Challenging the "Women’s Work” Stereotype: Mikyung Kim, Eva Petric, Eozen Agopian
For Immediate Release:
Paris Koh Fine Arts(201 Bridge Plaza N. Suite 1, Fort Lee, NJ) is happy to present Challenging the “Women’s Work” Stereotype: Mikyung Kim, Eva Petric, Eozen Agopian, an exhibition comprising fabric works, assemblages, installations and small sculpture from April 6th to 28th, 2023 with an opening reception on April 6th from 6-8 PM.
It may seem that women today have caught up to the male social standard but this is not the case; women are still associated with child rearing, breastfeeding, housework and are often paid less in the marketplace. This renders them invisible in a world where they are not seen for their own talents but rather as supporters of children and men. Moreover, no matter if they have a job outside the home, they are expected to continue fulfilling their maternalistic roles at home, something that has frustrated their longing for recognition.
This exhibition is dedicated to the women who engage in art that by many is referred to stereotypically as ‘women’s work’ because it is made by hand, contains a lot of detail, and for the most part is created with soft materials like fabrics associated with the home. Such prejudicial terms have been applied to the work of women like Eozen Agopian who sews or embroiders her fabric constructions. Agopian who received her MFA degree from Pratt Institute and has shown in global venues for the past 30 years, is a mid-career artist whose works evince her mature style. She started as an abstract painter but soon enriched her pieces by adding threads with which to express fluidity, through layers of fabric left-overs she collated. She was inspired by the sewing and embroidering she did as a youngster with her friends. Speaking to these methods referred to as “women’s work” Agopian says “my work can be seen as tribute to those women workers in the garment industries who fought for their rightful place and protested against horrendous working conditions in the needle trade.”
Eva Petric searches for the underlying similarities informing nature that connect everything seen and too microscopic to see. This multi-media artist who has had over 75 solo exhibitions globally, is based both in New York and Vienna, and works in such media as photography, video, performance, installation and music. Inspired by NASA and ESA images of galaxies and stars as well as medical slides, she creates assemblage installations using embroideries and transparent fabrics that convey an ethereal statement synonymous to intergalactic scenes. Petric’s Earthling 5 depicts a colorful Idrija lace network comprising a human body/cocoon encased by thick plexiglass. This work is a small 11”x5” signed limited edition based upon the similar but much larger 9x5 meter installation presently installed at the altar of the beautiful Gothic St Stephen’s Cathedral in Vienna, Austria. Petric’s oeuvre, combines spiritual and astrological ideas into works conveying issues of contemporaneous social import such as space travel, ecology, medical discovery and the place of humanity, and specifically women within a greater sphere.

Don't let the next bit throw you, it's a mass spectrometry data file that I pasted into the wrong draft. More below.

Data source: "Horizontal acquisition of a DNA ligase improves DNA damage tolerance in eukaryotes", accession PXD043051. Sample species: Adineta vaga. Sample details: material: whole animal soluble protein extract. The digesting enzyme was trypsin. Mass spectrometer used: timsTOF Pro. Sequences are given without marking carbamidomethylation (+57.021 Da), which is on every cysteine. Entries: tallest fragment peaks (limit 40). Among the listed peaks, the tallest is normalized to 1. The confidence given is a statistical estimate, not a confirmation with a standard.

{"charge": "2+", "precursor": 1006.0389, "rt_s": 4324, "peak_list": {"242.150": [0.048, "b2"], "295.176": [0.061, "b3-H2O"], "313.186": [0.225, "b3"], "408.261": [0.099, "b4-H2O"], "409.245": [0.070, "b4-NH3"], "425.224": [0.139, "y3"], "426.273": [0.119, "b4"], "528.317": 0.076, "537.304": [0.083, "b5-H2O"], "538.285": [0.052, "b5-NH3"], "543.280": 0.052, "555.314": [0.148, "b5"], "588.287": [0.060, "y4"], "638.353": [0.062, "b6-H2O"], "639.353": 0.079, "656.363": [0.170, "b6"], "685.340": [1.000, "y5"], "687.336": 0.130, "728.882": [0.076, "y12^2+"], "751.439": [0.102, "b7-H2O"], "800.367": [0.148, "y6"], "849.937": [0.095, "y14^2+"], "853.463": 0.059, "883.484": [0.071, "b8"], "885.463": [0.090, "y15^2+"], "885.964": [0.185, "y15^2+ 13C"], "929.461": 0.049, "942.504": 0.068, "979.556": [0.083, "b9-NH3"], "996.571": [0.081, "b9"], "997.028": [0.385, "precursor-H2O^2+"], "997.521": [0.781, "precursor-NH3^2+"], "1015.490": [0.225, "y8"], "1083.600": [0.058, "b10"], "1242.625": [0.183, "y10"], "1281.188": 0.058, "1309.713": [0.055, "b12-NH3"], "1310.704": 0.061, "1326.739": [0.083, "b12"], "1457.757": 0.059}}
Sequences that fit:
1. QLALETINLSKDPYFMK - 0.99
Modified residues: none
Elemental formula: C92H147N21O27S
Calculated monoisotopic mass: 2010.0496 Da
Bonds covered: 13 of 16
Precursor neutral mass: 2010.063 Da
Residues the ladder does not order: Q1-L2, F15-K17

Mikyung Kim’s work shows moments of her life when things are changing. Change to Kim especially during the phase when it is in flux, contains mysterious power. Her installations portray these changing phenomena through the layering of her panels as well as the seriality of her circular motifs. Moreover, her stratified materials such as resin, and pigments, are juxtaposed against varying brushstrokes to produce complex environments of calendar-like imagery. Seriality read in this context is synonymous to Kim’s diary-keeping of the monthly menstruation cycle. Her continuous project begun when she conceived her child in 1993 is akin to the pregnancy cycle marked by hormonal changes. She uses the fingerprint motif to take her pulse and gauge her breath which is another form yet for documenting physical changes. The fingerprints at first glance appear similar in shape, size and color but, when viewed up close, they actually alternate in appearance depending on the pressure she has applied, amount of material she used, and her hand movements.
When looking at the art of these women, it behooves us to ask about their working conditions, personal lives and struggle to achieve recognition. Today sexism still prevails both in the creative arts and more widely albeit, femininist-thinking men and women have made great efforts toward its demise. Nevertheless, one has to wonder about the progress allotted to women especially when reading Virginia Woolf’s essay “A Room of One’s Own” - a century later - that advocated women’s right to economic self-sufficiency and a space in which to be creative.
FOR MORE INFORMATION:
the curator at email@example.com
Paris Koh Fine Arts, firstname.lastname@example.org 201 724 7077
Mon, Tue - by appointment only
Wed - Sat: 11 am – 6 pm Sun: Closed